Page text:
The Universal Flight Information System exhibited here by UFIS Airport Solutions (Stand 501 in the Airport Pavilion) has found a receptive market in the Asia Pacific region, where it is installed at Singapore’s Changi Airport and Bangkok’s new Suvarnabhumi International.
The company’s other recent wins in the region include its selection to automate Delhi’s Indira Gandhi International Airport. Delhi currently handles more than 18 million passengers each year and is adding a third runway and an integrated terminal designed to cope with nearly double that number by the time of the Commonwealth Games in 2010.
The flight information processing system, airport operational database and flight information display system modules of the new UFIS are to come on line in the first quarter of this year, while apron control operations covering the international and domestic terminals will use UFIS in a new purpose-built control center. A second phase will see the delivery of the resource management system module.
Delhi is the third Indian airport to have chosen the UFIS system. Operations are due to start this year at the new greenfield airports in Bangalore and Hyderabad.
Here at Changi, where ground handler and flight caterer Singapore Airport Terminal Services (SATS) deals with around 450 flight operations each day, the company uses UFIS to schedule 10,000 personnel for long-term planning and 4,000 for daily deployments. Installed in operations control centers developed by SATS after a business analysis and optimization phase carried out with the help of UFIS, the package includes the airport operational database, basic data processing systems, flight information processing system and resource system management modules, as well as hub, status and cargo container management systems.
The Civil Aviation Authority of Singapore (CAAS) also adopted the system to support resource management operations at the airport. The CAAS implementation was completed last June. Its functionality includes the automated planning of aircraft parking stands, gates and baggage belts taking into account Changi Airport’s unique operational requirements. The UFIS modules also enable the authority to formulate rules and constraints intended to make airport resources as functional as possible.
UFIS-AS is particularly proud of the role its software suite played in the preparations for the departure of the first Singapore Airlines Airbus A380 commercial flight to Sydney on October 25. SATS used the system to make sure the right personnel were on hand for check-in, baggage loading, fueling and servicing the airplane, while the CAAS used UFIS’s location management features to make sure the right number of check-in counters were assigned and a parking stand big enough to handle the super-jumbo was reserved and available for the historic flight. The status manager module was used to make sure each service was completed in time for an on-time departure.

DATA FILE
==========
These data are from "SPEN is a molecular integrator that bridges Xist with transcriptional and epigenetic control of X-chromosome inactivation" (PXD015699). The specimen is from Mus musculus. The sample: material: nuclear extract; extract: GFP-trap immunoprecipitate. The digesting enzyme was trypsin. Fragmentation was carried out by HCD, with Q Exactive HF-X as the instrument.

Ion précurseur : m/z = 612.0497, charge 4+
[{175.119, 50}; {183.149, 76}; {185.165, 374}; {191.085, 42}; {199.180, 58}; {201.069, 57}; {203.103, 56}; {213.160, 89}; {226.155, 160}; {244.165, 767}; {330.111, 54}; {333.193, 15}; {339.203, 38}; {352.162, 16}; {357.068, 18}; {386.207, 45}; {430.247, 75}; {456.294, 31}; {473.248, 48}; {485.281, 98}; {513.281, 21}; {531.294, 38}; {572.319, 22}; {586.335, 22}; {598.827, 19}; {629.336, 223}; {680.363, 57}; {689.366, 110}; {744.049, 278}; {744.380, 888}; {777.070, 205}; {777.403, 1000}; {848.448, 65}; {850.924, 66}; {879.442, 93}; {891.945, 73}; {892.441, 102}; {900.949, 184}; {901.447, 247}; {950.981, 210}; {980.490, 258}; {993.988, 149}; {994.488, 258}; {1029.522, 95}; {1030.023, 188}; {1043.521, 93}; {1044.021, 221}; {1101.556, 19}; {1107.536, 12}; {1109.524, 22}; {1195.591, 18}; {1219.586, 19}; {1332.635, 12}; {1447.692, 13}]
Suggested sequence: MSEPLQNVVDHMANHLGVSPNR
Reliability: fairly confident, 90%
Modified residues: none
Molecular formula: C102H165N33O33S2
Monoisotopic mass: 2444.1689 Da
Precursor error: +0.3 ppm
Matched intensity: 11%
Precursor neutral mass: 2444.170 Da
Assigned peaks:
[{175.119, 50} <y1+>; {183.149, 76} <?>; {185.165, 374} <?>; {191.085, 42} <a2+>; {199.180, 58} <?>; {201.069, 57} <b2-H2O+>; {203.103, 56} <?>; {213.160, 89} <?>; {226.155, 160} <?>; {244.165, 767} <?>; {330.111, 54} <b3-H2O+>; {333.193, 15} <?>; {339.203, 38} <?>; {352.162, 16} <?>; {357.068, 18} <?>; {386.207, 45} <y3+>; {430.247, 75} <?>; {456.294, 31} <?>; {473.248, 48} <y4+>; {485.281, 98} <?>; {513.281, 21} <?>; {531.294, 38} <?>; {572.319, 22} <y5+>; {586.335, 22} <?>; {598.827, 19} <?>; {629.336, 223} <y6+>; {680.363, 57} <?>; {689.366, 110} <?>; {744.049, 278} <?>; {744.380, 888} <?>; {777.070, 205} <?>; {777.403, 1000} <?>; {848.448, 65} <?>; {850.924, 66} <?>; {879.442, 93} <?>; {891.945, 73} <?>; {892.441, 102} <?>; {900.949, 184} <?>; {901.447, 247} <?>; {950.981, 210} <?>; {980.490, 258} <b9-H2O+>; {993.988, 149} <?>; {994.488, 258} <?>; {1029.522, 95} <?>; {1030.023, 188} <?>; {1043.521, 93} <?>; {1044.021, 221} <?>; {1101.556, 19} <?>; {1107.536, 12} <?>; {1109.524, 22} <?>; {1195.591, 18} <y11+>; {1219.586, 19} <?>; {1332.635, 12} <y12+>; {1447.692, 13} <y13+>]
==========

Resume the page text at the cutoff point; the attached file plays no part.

UFIS-AS upgraded the software two years ago to handle the A380. For example, the gate and position planning and management system can handle dual-use positions and sub-positions. Many airports handling the A380 will have dedicated positions for the aircraft, but when no A380 is present, the system’s matrix function and rules defining which aircraft can be adjacent to each other allow one or more aircraft to occupy sub-positions in the A380 position.
Bangkok Suvarnabhumi, which opened in October 2006, is the biggest airport to rely on the UFIS. Along with the airport operational database and flight information management system, the installation there includes gate management and baggage reconciliation systems, airport simulation and the integration of numerous other IT systems.
The airport management handles all the operations from a central airport operations center through the airport information management system (AIMS). UFIS-AS provided a new tool, the AIMS Viewer, which enables managers to see the status of components from all the interrelated systems at the airport, even those not directly related to flight operations, such as building management, security and access control.
The flight information manager produces long- and short-term flight schedules and updates them in real time, including actual times and load data, for all flights operating or being handled at the airport. Data not provided directly from other sources can be entered manually, and UFIS also interprets SITA telexes, which are received via an interface, and updates the database accordingly. Each telex is linked to the relevant flight, providing a complete history of information for each.
Last year Thai Airways picked UFIS-AS to build its new ground operations control center at Suvarnabhumi. And in December, the company was asked to provide the flight information display system for the airport rail link, which connects the Markassan city airport terminal in downtown Bangkok with the airport.